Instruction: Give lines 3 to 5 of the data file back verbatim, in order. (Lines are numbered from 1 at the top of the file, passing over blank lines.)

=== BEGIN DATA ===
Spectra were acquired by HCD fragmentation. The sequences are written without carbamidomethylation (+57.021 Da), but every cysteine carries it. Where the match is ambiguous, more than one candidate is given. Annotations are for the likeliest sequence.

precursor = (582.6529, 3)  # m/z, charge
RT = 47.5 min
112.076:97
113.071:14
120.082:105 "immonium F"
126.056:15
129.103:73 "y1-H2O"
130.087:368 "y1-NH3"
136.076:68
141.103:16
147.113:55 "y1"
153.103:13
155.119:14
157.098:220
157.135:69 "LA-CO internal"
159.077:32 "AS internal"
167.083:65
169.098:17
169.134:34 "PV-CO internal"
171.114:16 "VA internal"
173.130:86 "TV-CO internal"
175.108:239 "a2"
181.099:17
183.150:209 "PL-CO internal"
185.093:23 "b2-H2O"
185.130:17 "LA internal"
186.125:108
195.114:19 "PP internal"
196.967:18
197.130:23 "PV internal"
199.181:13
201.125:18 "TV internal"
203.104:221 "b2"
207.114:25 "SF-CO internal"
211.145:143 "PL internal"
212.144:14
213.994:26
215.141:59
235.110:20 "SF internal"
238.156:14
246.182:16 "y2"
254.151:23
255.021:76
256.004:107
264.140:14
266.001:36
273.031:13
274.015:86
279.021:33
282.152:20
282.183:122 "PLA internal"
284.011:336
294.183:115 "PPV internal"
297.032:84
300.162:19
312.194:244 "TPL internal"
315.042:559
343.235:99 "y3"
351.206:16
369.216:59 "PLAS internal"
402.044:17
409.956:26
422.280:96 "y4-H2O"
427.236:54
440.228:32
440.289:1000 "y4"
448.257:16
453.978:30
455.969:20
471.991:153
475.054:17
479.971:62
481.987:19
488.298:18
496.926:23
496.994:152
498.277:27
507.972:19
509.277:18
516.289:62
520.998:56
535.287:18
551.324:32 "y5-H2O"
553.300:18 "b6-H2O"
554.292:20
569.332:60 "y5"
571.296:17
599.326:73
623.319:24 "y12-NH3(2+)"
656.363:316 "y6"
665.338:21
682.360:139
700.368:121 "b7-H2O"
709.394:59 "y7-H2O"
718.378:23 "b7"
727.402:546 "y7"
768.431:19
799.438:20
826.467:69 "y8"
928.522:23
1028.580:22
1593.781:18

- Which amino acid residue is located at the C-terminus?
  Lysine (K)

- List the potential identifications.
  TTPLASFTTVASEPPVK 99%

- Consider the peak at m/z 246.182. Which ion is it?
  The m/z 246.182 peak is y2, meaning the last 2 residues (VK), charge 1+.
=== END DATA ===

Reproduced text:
RT = 47.5 min
112.076:97
113.071:14